Archive for the ‘North Korea’ Category

North Korea’s failed missile test sparks worldwide condemnation

April 5, 2009

Against the resolutions of the United Nations (UN,) the North Korean government went ahead of the launching of a missile test that fizzled out in the Pacific Ocean. According to Pyongyang, the missile was supposed to be a satellite, but the outside world believed it was an experiment of a weapon technology that can threaten US territories like Alaska and Hawaii.

The United States Command which observed the launch from the Pacific said the “satellite” was a failure, but the rogue government of Kim Jong II was celebratory—insisting that the launch went well.

“Given the volatility in the region, as well as a stalemate in interaction among the concerned parties, such a launch is not conducive to efforts to promote dialogue, regional peace and stability,”— Ban Ki-moon, the UN Secretary General Ban. (04/05/09, Foster, P)

The criticism and disappointment of Ban with North Korea is shared by US President Barack Obama and British Prime Minister Gordon Brown who asserted North Korea’s action was “completely unacceptable.” Gordon said Pyongyang’s communist regime, a threat to world peace and security, must stop the testing and proliferation of nuclear weapons. Japan’s ambassador to the U.N., Yukio Takasu condemned the launch “a clear crime” versus U.N. Security Council demands that posed a grave threat to Japan.

The rocket launch was a violation of international agreements. The United Nations in New York went for an emergency meeting to thresh out ways (other than condemnation) to respond to the provocative action. However, it is doubtful if the world’s body of nations has the effective teeth to discipline a dangerous nation like North Korea. Since December last year, diplomatic talks on nuclear control with North Korea, Japan, China, South Korea, Russia and the US (Six Party talks) have been not pushed through. (Photo Credit: Eric Lafforgue x 2 )=0=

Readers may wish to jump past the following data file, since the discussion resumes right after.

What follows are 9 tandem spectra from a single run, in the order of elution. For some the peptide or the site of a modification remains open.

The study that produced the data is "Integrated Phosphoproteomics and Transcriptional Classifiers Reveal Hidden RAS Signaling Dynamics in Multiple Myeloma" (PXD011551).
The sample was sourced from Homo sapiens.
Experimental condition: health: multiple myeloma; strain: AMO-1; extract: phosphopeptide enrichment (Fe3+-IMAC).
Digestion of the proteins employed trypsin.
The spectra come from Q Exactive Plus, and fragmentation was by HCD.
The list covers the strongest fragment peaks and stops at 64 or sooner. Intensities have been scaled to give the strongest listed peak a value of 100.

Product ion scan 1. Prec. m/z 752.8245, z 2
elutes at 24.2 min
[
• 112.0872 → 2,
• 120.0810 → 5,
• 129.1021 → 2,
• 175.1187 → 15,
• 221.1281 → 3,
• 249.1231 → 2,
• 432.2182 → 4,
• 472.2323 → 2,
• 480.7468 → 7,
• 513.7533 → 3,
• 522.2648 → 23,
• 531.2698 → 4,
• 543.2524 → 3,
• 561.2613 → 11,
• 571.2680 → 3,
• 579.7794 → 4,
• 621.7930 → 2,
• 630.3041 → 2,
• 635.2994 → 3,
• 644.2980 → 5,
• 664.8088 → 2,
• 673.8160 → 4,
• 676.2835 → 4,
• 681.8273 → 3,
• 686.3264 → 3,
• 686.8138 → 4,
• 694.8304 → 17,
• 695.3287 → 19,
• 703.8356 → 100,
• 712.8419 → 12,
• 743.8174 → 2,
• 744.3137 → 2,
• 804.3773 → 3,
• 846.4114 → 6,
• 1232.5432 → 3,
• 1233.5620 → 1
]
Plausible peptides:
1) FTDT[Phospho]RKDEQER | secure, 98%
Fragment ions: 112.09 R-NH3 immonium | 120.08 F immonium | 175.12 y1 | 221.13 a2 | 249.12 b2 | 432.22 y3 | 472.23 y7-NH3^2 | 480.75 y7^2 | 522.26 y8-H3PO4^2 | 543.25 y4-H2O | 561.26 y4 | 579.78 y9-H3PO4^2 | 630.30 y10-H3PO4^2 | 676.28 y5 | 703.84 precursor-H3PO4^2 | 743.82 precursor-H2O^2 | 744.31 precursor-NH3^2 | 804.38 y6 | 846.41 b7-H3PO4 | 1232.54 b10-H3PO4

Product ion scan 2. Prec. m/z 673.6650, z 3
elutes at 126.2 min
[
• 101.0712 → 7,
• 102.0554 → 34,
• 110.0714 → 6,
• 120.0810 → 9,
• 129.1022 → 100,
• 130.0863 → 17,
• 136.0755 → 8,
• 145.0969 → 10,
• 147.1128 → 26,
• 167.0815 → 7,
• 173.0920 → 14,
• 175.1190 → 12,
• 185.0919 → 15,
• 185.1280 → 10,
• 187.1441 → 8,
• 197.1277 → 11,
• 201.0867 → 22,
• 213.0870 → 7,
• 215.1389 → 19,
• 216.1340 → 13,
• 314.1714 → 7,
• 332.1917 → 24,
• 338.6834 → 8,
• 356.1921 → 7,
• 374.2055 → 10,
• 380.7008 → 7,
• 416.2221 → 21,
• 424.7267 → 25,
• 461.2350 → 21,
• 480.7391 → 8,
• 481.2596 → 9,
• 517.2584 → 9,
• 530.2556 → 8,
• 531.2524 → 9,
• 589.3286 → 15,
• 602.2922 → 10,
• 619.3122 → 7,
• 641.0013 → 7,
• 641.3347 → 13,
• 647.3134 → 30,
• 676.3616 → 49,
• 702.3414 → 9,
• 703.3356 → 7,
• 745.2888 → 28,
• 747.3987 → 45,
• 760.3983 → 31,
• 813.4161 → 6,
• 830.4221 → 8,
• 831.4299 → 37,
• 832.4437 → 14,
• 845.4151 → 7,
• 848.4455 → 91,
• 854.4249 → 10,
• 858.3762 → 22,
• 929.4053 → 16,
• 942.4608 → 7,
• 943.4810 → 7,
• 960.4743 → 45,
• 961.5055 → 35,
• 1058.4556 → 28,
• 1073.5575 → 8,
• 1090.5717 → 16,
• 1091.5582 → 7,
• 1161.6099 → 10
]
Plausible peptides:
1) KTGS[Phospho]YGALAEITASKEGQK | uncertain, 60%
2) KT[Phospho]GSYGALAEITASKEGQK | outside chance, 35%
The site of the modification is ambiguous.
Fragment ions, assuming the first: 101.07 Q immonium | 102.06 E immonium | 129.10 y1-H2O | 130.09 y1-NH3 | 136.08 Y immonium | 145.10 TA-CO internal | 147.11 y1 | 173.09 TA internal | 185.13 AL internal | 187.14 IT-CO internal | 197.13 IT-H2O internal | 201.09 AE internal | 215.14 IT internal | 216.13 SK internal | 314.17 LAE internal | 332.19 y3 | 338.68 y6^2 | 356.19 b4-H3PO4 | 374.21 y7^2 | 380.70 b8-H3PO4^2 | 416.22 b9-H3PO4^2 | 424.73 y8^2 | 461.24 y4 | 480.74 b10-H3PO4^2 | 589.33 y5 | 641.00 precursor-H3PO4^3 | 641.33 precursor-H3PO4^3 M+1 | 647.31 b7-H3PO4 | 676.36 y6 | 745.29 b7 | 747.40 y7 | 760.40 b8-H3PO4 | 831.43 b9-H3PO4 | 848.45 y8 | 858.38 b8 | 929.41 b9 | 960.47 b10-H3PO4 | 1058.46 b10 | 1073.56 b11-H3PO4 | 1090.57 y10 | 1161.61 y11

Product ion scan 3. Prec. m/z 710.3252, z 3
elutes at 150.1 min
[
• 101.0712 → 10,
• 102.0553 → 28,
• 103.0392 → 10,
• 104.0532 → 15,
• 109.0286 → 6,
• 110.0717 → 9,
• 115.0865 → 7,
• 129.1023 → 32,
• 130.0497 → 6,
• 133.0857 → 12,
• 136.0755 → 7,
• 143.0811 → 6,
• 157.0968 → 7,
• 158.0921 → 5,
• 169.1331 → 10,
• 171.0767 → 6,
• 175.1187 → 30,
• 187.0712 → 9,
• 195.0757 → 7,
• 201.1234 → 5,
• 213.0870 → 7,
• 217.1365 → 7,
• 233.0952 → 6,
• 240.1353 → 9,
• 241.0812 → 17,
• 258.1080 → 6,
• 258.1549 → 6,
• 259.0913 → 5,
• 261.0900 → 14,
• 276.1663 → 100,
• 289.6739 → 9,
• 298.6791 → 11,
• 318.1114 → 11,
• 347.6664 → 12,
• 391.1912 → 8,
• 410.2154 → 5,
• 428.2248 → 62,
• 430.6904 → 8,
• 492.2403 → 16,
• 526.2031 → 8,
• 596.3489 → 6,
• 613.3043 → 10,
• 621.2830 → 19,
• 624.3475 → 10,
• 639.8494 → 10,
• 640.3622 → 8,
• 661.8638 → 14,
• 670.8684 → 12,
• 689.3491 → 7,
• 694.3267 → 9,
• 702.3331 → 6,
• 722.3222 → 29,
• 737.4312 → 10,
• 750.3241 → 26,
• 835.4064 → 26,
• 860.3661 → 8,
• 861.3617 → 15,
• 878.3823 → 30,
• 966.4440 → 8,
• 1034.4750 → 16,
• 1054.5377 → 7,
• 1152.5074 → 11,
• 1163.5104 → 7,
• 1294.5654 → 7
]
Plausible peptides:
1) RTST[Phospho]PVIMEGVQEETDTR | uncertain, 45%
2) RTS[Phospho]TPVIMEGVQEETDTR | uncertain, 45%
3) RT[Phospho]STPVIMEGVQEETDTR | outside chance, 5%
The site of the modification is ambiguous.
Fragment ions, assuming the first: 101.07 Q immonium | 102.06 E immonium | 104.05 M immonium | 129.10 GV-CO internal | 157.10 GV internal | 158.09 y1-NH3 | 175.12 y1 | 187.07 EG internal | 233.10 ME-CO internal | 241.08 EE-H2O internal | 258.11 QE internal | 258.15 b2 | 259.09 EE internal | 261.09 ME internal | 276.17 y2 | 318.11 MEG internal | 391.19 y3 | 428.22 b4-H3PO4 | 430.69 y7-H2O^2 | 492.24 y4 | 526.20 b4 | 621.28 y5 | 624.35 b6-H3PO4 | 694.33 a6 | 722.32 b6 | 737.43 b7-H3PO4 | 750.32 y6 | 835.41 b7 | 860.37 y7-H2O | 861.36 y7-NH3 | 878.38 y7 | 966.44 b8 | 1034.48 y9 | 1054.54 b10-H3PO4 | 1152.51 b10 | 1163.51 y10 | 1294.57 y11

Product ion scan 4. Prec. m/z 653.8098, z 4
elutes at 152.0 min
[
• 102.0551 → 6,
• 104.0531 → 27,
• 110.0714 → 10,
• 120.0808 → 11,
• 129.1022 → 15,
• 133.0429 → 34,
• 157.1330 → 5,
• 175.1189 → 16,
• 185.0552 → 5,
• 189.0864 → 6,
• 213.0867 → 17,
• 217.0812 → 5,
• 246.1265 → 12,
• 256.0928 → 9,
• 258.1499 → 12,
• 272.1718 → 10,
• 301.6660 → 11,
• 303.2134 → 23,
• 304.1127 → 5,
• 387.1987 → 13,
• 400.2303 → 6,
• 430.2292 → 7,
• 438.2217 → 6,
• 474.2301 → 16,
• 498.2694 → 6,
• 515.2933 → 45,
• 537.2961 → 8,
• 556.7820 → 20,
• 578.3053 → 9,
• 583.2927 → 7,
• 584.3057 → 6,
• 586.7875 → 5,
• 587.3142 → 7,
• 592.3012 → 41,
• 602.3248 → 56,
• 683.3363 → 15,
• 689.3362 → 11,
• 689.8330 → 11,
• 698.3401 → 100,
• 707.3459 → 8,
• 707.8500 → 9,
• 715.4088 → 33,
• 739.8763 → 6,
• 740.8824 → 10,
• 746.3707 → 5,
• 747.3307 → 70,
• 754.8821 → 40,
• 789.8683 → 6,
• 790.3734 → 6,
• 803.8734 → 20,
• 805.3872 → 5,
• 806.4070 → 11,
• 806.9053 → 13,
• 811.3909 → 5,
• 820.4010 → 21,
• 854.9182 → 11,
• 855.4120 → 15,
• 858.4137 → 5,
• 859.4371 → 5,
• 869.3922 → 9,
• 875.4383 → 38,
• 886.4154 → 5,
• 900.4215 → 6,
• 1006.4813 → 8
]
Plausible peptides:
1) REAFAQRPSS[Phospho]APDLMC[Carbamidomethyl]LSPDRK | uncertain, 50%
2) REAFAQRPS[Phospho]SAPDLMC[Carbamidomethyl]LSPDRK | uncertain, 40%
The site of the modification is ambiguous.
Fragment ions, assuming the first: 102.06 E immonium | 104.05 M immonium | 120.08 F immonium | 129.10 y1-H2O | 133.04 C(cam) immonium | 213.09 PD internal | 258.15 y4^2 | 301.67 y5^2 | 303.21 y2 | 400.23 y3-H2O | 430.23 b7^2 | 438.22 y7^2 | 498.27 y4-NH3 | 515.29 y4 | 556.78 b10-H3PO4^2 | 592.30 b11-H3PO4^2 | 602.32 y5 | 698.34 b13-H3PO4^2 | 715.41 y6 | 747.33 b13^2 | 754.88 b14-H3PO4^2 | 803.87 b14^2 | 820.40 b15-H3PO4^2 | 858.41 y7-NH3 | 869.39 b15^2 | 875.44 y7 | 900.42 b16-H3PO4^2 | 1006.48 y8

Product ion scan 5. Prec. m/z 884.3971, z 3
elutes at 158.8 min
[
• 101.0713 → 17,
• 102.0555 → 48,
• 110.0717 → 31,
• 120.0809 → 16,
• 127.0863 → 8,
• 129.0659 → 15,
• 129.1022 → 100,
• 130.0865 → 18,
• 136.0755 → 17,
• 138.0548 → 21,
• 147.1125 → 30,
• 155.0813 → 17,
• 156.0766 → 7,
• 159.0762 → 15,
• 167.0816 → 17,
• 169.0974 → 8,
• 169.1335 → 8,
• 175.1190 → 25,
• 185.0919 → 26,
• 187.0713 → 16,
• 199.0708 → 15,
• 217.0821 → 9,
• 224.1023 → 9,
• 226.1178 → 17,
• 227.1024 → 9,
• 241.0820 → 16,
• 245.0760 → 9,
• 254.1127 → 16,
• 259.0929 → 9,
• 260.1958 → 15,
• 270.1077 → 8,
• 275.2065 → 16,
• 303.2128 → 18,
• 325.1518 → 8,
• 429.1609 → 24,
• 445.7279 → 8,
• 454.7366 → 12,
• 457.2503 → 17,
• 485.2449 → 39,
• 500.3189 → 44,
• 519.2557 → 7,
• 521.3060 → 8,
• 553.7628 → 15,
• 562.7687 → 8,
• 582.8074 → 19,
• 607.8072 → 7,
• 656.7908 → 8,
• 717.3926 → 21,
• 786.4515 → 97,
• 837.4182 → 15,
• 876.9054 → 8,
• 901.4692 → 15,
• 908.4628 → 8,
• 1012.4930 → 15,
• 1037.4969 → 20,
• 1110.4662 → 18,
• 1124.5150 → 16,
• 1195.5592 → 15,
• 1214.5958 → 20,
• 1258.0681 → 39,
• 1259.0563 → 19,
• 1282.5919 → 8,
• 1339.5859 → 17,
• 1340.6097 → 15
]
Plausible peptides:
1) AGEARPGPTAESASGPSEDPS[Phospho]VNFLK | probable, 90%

Richard Lugar Praises Obama on Foreign Policy

October 15, 2008

Republican Indiana Sen. Richard G. Lugar and a prominent member of the US Senate Foreign Relations Committee said in his speech at the National Defense University that there are benefits to talking with enemies of the US, as against use of military force.

Generally, Lugar praised Barack Obama who John McCain called “naive” for saying that as US President he would talk with the likes of Iranian President Mahmoud Ahmadinejad. Isolation does not resolve contentious issues, Lugar added in agreement with Obama’s line. In campaign speeches in a presidential debate, Obama repeatedly says that, while he does not take military option off the table, not talking to an enemy regime as a form of punishment does not make sense. Lugar rebuked McCaine by saying that exclusive use of isolation or military force in dealing with enemies of America may not be desirable. “In some cases, refusing to talk can even be dangerous.”

McCain recently took a flack when he turned cold shoulder on the prospect of meeting the Prime Minister of Spain. Spain’s sin: it pulled out its troops from Iraq when the US-initiated invasion started to get messy and unpopular. Since that time, President Bush has snubbed Spain’s leaders, a cue apparently not lost to Senator McCain.

Noting recent diplomatic success in dealing with North Korea, Lugar suggested further diplomatic engagement with Syria and Iran. He suggested though that McCain may be right when the Republican nominee warned that “there are times when diplomatic approaches to rogue regimes have little efficacy.”

In July, one Obama campaign ad mentioned Lugar by name and Lugar says he is “pleased” to have worked with the Democratic nominee on nuclear proliferation issues.

We here in the Philippines remember then Congressman Richard Lugar as the head of a US conressional committee who attempted and failed to broker a deal betwen President Ferdinand Marcos and Cory Aquino as the Marcos regime started to crumble in the aftermath of Ninoy Aquino assassination. At that time, Marcos was a SOB but “he is our SOB.” Incidentally, Obama promises not to have none of these SOBs.

Iran’s Ahmadinejad & the Impotence of the United Nations

September 24, 2008